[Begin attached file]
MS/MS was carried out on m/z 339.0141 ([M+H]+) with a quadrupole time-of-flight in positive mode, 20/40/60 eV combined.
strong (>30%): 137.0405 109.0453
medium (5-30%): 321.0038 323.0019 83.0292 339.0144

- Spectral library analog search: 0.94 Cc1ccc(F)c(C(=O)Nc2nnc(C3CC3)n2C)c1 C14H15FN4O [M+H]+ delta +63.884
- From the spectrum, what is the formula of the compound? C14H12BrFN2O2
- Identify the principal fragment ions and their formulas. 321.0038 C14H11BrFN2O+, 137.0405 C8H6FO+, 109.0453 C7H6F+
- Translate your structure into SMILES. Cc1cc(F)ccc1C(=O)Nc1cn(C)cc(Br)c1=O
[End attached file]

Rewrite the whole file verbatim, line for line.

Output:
MS/MS was carried out on m/z 339.0141 ([M+H]+) with a quadrupole time-of-flight in positive mode, 20/40/60 eV combined.
strong (>30%): 137.0405 109.0453
medium (5-30%): 321.0038 323.0019 83.0292 339.0144

- Spectral library analog search: 0.94 Cc1ccc(F)c(C(=O)Nc2nnc(C3CC3)n2C)c1 C14H15FN4O [M+H]+ delta +63.884
- From the spectrum, what is the formula of the compound? C14H12BrFN2O2
- Identify the principal fragment ions and their formulas. 321.0038 C14H11BrFN2O+, 137.0405 C8H6FO+, 109.0453 C7H6F+
- Translate your structure into SMILES. Cc1cc(F)ccc1C(=O)Nc1cn(C)cc(Br)c1=O